EVERETT — A tweak to the Everett School Board’s policy is spurring a larger debate about the direction of the group.
The board may vote Tuesday to change its approach to the consent agenda, a clearing list of items that need regular approval.
As it stands, any single board member can pull an item off that list for discussion.
Board member Jeff Russell wants to change that, requiring two people to agree to move the item. Russell sees the change as a way to keep the board focused on big-picture issues. The board will consider the change at its 4:30 meeting today.
“It’s more of a way of holding each other accountable and saying we really are going to focus our time and energy on policy,” he said.
Board member Jessica Olson disagrees. She sees value in the type of nuts-and-bolts items that appear on the consent agenda. She’s questioned them before, and sees the proposed change as an effort to silence her.
“The rights of the minority have to be protected on any board,” she said.
Consent agendas typically act as a way for boards to round-up the minor items they regularly approve — expenses, recurring contracts, meeting minutes and more. With the items bunched together, boards approve them all at once.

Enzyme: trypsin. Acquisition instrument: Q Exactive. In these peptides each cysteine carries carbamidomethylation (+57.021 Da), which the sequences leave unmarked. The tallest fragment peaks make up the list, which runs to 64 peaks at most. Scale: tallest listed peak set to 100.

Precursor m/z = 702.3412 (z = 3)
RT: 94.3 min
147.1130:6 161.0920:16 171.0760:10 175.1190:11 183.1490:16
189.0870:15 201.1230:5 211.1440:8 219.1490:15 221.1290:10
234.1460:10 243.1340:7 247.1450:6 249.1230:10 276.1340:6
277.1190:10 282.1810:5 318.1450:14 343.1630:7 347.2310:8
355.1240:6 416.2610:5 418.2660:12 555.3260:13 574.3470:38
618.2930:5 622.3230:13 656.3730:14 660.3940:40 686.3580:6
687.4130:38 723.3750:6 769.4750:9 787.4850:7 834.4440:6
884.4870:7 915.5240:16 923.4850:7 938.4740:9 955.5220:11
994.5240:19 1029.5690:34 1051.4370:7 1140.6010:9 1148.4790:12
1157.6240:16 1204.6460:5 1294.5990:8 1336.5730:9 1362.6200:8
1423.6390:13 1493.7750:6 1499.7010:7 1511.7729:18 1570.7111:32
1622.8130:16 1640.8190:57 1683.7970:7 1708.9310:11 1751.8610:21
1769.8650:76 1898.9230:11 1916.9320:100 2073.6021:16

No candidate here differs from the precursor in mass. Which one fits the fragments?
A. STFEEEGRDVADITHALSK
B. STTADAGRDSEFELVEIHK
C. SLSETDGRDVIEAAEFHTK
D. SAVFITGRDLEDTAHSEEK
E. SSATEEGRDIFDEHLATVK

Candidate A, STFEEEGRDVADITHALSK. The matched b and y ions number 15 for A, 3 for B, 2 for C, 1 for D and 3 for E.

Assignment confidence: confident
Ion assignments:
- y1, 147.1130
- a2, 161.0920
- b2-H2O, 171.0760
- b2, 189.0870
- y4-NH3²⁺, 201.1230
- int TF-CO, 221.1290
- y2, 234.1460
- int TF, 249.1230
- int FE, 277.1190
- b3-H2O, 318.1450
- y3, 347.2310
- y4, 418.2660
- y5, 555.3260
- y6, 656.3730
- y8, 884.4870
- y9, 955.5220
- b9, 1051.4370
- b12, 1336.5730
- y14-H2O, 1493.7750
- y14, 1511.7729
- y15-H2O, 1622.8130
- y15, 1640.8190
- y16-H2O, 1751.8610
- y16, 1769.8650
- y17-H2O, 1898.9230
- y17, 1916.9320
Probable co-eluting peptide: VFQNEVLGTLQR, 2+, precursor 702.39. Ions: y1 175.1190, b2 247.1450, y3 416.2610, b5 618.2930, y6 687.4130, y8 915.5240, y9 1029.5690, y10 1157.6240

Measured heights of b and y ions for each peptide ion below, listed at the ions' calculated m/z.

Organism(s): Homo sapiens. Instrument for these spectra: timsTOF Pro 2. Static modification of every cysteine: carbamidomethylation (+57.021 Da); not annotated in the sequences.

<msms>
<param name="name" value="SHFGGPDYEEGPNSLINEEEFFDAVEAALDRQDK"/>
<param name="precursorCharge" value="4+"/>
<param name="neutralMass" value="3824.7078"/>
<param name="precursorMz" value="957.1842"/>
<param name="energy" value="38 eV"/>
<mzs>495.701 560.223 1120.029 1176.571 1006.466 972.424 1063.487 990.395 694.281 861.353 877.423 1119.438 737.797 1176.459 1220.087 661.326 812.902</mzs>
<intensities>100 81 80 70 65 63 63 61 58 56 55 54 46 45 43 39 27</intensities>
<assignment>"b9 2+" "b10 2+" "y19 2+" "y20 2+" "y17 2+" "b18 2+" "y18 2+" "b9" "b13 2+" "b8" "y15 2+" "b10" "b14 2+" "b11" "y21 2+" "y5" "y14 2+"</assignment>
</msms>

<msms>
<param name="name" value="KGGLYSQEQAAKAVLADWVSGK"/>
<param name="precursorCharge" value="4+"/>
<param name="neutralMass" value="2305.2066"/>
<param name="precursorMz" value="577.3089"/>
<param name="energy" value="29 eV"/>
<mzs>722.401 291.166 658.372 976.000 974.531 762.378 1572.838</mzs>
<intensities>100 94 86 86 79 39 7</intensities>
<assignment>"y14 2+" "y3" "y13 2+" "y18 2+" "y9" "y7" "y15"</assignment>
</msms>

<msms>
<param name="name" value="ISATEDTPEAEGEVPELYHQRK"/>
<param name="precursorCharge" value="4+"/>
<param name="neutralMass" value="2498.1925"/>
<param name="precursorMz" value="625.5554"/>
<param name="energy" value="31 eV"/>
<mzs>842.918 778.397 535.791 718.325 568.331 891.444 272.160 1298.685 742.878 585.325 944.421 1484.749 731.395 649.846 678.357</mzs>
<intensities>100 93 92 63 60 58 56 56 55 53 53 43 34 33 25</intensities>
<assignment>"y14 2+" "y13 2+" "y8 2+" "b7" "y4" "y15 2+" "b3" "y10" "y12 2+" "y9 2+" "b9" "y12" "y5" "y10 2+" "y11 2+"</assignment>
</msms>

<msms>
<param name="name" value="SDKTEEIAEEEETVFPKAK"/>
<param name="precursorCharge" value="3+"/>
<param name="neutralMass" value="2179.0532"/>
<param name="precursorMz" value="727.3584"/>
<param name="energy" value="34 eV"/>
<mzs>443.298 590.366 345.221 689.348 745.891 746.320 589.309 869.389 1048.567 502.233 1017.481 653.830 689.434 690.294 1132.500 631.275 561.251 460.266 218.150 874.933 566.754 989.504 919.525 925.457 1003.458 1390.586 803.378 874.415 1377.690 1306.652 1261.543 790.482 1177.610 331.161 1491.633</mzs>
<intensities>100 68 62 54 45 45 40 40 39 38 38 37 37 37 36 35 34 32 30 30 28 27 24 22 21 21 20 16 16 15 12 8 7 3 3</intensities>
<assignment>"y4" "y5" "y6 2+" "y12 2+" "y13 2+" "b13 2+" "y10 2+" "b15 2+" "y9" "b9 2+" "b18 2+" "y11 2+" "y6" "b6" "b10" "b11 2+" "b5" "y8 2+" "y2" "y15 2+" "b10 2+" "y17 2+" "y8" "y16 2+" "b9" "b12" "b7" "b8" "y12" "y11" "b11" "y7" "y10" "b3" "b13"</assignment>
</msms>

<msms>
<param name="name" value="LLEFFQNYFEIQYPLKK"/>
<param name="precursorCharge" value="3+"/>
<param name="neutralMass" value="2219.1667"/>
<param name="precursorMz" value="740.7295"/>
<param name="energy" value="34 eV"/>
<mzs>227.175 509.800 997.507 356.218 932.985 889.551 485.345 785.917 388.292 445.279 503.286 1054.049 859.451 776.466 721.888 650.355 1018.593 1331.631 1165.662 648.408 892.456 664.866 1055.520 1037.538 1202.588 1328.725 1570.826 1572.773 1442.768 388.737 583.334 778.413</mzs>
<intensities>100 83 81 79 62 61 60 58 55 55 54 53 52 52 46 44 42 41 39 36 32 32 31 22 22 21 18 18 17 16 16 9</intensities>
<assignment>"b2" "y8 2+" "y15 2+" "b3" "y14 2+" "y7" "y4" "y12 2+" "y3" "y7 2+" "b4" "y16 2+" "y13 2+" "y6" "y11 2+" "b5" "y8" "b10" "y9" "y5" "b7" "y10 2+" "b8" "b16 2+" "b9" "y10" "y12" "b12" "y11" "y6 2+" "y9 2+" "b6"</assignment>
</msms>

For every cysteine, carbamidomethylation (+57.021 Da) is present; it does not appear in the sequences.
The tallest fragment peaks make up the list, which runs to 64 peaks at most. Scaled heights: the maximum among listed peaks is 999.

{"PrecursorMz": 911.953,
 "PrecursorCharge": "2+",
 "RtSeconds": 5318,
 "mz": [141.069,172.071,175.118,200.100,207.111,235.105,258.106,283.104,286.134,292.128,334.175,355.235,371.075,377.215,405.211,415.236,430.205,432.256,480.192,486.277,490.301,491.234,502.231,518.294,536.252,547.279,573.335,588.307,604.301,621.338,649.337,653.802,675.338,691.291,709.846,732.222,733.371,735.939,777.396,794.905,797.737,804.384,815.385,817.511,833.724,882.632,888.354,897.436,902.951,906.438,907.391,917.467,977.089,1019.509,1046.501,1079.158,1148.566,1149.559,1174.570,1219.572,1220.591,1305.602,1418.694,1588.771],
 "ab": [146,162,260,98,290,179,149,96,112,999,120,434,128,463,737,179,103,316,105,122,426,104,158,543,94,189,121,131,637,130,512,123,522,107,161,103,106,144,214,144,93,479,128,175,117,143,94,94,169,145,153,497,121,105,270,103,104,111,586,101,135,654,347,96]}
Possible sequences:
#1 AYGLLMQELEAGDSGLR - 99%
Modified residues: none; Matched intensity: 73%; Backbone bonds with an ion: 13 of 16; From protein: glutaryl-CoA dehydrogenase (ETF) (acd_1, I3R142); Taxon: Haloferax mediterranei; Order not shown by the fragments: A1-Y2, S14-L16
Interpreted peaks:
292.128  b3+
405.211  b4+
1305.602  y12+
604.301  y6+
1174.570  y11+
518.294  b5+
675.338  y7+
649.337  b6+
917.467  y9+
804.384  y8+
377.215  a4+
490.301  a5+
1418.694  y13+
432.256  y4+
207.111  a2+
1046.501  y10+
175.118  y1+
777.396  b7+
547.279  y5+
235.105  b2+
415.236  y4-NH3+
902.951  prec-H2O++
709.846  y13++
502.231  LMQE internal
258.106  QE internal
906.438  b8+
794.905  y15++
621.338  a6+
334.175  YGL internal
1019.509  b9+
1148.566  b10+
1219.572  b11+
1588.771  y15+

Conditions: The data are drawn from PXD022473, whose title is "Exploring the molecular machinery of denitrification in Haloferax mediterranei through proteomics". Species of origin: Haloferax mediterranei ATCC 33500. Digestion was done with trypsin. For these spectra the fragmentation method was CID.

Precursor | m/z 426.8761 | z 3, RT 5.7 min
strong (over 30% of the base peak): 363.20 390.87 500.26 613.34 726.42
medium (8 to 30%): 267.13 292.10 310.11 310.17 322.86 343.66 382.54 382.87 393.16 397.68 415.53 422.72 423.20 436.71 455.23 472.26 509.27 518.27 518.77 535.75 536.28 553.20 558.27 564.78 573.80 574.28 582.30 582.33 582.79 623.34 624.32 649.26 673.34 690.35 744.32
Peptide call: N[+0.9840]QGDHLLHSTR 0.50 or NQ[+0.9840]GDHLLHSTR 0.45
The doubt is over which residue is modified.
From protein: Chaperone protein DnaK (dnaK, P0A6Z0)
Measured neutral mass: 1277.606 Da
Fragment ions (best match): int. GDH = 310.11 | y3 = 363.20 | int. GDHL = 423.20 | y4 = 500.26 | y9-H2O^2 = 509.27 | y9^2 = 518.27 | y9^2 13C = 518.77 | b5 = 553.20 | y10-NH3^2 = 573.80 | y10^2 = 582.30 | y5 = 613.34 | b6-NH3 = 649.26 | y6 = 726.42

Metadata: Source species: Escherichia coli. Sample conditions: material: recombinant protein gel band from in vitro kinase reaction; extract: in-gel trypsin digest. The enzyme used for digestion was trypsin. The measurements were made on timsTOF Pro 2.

Most school boards allow a single member to pull an item, but that’s not required, said Marilee Scarbrough, policy and legal services director for the Washington State School Directors Association.
“They can choose to do a different format,” she said.
For example, the Marysville and Edmonds school districts both require a board member to get support to pull an item, either from the board chairman or another member, respectively.
The Everett School Board voted 3-1 earlier this month to consider a change. Olson dissented. School Board President Ed Petersen was absent.
Everett School District Superintendent Gary Cohn said the board has focused more on policy matters and less on administrative details in the past year.
“This is a reasonable step in that direction,” he said.
Russell isn’t trying to silence anyone, he said. Board members can speak about anything at the end of the meeting, during their general comments. Also, if an item gets pulled by two people, that still represents a minority on the five-person board.
“You have to persuade just one member,” he said.
But Olson worries she won’t get that support. She said she doesn’t want to lose the ability to debate the accuracy of meeting minutes or question recurring contracts.
“I feel like I will never be able to pull anything,” she said.
Andy Rathbun: 425-339-3455, email@example.com.